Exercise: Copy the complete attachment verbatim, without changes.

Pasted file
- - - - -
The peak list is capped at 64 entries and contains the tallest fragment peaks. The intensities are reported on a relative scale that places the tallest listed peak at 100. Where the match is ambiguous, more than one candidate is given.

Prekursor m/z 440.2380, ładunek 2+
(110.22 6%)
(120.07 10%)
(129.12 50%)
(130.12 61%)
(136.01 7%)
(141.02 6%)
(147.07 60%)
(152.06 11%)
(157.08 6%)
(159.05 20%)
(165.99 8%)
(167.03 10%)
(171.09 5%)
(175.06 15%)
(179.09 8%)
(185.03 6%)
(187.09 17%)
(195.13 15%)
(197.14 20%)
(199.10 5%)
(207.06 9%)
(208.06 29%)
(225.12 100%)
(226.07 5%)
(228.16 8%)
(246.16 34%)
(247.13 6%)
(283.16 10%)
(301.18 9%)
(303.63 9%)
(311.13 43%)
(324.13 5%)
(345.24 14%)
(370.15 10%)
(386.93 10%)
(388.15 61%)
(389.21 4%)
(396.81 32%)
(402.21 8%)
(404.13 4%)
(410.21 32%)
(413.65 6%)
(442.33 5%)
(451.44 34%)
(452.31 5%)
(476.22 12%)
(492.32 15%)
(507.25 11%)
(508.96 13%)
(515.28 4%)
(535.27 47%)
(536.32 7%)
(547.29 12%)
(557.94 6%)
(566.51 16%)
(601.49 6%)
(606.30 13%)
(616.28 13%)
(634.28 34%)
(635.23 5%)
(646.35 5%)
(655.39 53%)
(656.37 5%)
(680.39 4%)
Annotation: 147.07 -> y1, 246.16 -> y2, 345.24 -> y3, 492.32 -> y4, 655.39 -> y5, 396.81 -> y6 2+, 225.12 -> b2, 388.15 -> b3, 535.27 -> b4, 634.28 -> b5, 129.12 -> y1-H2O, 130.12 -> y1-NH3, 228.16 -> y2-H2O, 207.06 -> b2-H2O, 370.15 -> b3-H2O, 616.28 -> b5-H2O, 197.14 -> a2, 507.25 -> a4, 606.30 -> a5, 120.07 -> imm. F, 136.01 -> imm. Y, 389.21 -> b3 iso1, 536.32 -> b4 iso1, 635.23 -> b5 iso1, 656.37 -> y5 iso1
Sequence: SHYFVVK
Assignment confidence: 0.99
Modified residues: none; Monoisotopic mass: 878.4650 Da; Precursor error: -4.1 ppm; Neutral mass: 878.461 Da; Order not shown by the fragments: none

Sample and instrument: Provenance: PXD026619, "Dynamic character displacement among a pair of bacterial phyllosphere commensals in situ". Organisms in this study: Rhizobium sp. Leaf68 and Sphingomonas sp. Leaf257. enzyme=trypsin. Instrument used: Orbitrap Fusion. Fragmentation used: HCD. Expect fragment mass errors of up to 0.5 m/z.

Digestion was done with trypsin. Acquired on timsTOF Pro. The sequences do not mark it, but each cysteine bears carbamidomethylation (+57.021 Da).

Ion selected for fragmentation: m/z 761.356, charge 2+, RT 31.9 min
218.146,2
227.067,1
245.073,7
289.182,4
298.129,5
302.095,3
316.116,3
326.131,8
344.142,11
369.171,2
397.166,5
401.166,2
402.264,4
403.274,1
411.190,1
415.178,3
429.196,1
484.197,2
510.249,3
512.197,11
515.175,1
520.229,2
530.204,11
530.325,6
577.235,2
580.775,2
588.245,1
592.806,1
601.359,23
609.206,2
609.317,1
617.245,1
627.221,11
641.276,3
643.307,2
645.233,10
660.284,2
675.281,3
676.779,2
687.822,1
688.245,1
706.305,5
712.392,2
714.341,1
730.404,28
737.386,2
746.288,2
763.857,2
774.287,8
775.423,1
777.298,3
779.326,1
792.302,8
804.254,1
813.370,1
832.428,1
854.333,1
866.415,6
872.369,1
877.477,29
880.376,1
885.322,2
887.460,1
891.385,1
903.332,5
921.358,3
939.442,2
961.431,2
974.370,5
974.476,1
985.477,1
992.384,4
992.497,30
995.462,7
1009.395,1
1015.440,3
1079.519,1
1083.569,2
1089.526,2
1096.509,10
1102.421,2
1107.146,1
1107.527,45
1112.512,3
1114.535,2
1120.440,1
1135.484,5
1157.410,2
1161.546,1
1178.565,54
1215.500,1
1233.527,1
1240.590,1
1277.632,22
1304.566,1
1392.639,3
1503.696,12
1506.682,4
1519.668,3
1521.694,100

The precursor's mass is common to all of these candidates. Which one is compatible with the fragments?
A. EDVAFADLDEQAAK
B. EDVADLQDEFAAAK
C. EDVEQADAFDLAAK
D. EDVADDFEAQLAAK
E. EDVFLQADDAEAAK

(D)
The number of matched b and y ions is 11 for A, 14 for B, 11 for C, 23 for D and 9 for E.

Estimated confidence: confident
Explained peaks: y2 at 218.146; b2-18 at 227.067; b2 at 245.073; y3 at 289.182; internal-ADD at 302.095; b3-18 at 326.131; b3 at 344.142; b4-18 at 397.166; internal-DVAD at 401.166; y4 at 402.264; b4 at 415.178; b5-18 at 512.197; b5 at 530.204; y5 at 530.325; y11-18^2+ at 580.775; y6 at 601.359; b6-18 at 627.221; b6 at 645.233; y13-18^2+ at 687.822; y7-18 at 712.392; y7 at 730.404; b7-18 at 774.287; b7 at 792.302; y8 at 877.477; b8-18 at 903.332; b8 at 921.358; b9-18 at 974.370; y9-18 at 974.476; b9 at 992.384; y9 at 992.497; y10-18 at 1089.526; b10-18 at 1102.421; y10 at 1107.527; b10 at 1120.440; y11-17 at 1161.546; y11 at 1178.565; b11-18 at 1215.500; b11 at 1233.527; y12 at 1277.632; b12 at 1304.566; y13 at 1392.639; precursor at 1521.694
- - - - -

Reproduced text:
The peak list is capped at 64 entries and contains the tallest fragment peaks. The intensities are reported on a relative scale that places the tallest listed peak at 100. Where the match is ambiguous, more than one candidate is given.

Prekursor m/z 440.2380, ładunek 2+
(110.22 6%)
(120.07 10%)
(129.12 50%)
(130.12 61%)
(136.01 7%)
(141.02 6%)
(147.07 60%)
(152.06 11%)
(157.08 6%)
(159.05 20%)
(165.99 8%)
(167.03 10%)
(171.09 5%)
(175.06 15%)
(179.09 8%)
(185.03 6%)
(187.09 17%)
(195.13 15%)
(197.14 20%)
(199.10 5%)
(207.06 9%)
(208.06 29%)
(225.12 100%)
(226.07 5%)
(228.16 8%)
(246.16 34%)
(247.13 6%)
(283.16 10%)
(301.18 9%)
(303.63 9%)
(311.13 43%)
(324.13 5%)
(345.24 14%)
(370.15 10%)
(386.93 10%)
(388.15 61%)
(389.21 4%)
(396.81 32%)
(402.21 8%)
(404.13 4%)
(410.21 32%)
(413.65 6%)
(442.33 5%)
(451.44 34%)
(452.31 5%)
(476.22 12%)
(492.32 15%)
(507.25 11%)
(508.96 13%)
(515.28 4%)
(535.27 47%)
(536.32 7%)
(547.29 12%)
(557.94 6%)
(566.51 16%)
(601.49 6%)
(606.30 13%)
(616.28 13%)
(634.28 34%)
(635.23 5%)
(646.35 5%)
(655.39 53%)
(656.37 5%)
(680.39 4%)
Annotation: 147.07 -> y1, 246.16 -> y2, 345.24 -> y3, 492.32 -> y4, 655.39 -> y5, 396.81 -> y6 2+, 225.12 -> b2, 388.15 -> b3, 535.27 -> b4, 634.28 -> b5, 129.12 -> y1-H2O, 130.12 -> y1-NH3, 228.16 -> y2-H2O, 207.06 -> b2-H2O, 370.15 -> b3-H2O, 616.28 -> b5-H2O, 197.14 -> a2, 507.25 -> a4, 606.30 -> a5, 120.07 -> imm. F, 136.01 -> imm. Y, 389.21 -> b3 iso1, 536.32 -> b4 iso1, 635.23 -> b5 iso1, 656.37 -> y5 iso1
Sequence: SHYFVVK
Assignment confidence: 0.99
Modified residues: none; Monoisotopic mass: 878.4650 Da; Precursor error: -4.1 ppm; Neutral mass: 878.461 Da; Order not shown by the fragments: none

Sample and instrument: Provenance: PXD026619, "Dynamic character displacement among a pair of bacterial phyllosphere commensals in situ". Organisms in this study: Rhizobium sp. Leaf68 and Sphingomonas sp. Leaf257. enzyme=trypsin. Instrument used: Orbitrap Fusion. Fragmentation used: HCD. Expect fragment mass errors of up to 0.5 m/z.

Digestion was done with trypsin. Acquired on timsTOF Pro. The sequences do not mark it, but each cysteine bears carbamidomethylation (+57.021 Da).

Ion selected for fragmentation: m/z 761.356, charge 2+, RT 31.9 min
218.146,2
227.067,1
245.073,7
289.182,4
298.129,5
302.095,3
316.116,3
326.131,8
344.142,11
369.171,2
397.166,5
401.166,2
402.264,4
403.274,1
411.190,1
415.178,3
429.196,1
484.197,2
510.249,3
512.197,11
515.175,1
520.229,2
530.204,11
530.325,6
577.235,2
580.775,2
588.245,1
592.806,1
601.359,23
609.206,2
609.317,1
617.245,1
627.221,11
641.276,3
643.307,2
645.233,10
660.284,2
675.281,3
676.779,2
687.822,1
688.245,1
706.305,5
712.392,2
714.341,1
730.404,28
737.386,2
746.288,2
763.857,2
774.287,8
775.423,1
777.298,3
779.326,1
792.302,8
804.254,1
813.370,1
832.428,1
854.333,1
866.415,6
872.369,1
877.477,29
880.376,1
885.322,2
887.460,1
891.385,1
903.332,5
921.358,3
939.442,2
961.431,2
974.370,5
974.476,1
985.477,1
992.384,4
992.497,30
995.462,7
1009.395,1
1015.440,3
1079.519,1
1083.569,2
1089.526,2
1096.509,10
1102.421,2
1107.146,1
1107.527,45
1112.512,3
1114.535,2
1120.440,1
1135.484,5
1157.410,2
1161.546,1
1178.565,54
1215.500,1
1233.527,1
1240.590,1
1277.632,22
1304.566,1
1392.639,3
1503.696,12
1506.682,4
1519.668,3
1521.694,100

The precursor's mass is common to all of these candidates. Which one is compatible with the fragments?
A. EDVAFADLDEQAAK
B. EDVADLQDEFAAAK
C. EDVEQADAFDLAAK
D. EDVADDFEAQLAAK
E. EDVFLQADDAEAAK

(D)
The number of matched b and y ions is 11 for A, 14 for B, 11 for C, 23 for D and 9 for E.

Estimated confidence: confident
Explained peaks: y2 at 218.146; b2-18 at 227.067; b2 at 245.073; y3 at 289.182; internal-ADD at 302.095; b3-18 at 326.131; b3 at 344.142; b4-18 at 397.166; internal-DVAD at 401.166; y4 at 402.264; b4 at 415.178; b5-18 at 512.197; b5 at 530.204; y5 at 530.325; y11-18^2+ at 580.775; y6 at 601.359; b6-18 at 627.221; b6 at 645.233; y13-18^2+ at 687.822; y7-18 at 712.392; y7 at 730.404; b7-18 at 774.287; b7 at 792.302; y8 at 877.477; b8-18 at 903.332; b8 at 921.358; b9-18 at 974.370; y9-18 at 974.476; b9 at 992.384; y9 at 992.497; y10-18 at 1089.526; b10-18 at 1102.421; y10 at 1107.527; b10 at 1120.440; y11-17 at 1161.546; y11 at 1178.565; b11-18 at 1215.500; b11 at 1233.527; y12 at 1277.632; b12 at 1304.566; y13 at 1392.639; precursor at 1521.694